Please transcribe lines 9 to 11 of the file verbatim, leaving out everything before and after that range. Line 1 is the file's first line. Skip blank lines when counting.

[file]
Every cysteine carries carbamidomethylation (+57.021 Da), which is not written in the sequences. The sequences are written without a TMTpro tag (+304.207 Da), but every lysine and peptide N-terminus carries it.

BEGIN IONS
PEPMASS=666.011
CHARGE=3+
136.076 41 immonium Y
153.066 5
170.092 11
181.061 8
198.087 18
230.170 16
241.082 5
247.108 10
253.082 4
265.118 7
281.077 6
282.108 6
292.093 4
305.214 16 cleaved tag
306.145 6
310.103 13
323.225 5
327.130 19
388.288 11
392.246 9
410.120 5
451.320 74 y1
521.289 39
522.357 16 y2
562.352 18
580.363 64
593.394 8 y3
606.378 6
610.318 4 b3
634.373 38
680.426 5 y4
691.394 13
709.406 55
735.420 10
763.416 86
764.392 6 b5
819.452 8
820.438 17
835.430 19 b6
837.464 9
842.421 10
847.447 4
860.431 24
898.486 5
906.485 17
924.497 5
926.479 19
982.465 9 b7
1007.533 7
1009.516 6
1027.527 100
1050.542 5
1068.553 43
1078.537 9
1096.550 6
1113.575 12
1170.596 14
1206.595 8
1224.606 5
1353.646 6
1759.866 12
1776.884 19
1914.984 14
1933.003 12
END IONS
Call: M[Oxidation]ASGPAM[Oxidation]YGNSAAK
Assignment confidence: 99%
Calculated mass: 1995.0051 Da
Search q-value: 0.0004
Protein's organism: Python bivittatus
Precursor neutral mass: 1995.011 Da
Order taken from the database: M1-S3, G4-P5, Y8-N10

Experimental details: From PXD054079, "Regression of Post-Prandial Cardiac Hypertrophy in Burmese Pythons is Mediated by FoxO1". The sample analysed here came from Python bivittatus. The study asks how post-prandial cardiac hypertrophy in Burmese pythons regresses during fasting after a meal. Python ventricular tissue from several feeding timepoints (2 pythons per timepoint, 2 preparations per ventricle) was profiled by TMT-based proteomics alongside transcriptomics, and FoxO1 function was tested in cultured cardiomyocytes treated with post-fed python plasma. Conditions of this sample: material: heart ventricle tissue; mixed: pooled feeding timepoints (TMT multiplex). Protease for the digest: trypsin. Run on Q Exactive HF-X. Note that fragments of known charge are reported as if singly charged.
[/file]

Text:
198.087 18
230.170 16
241.082 5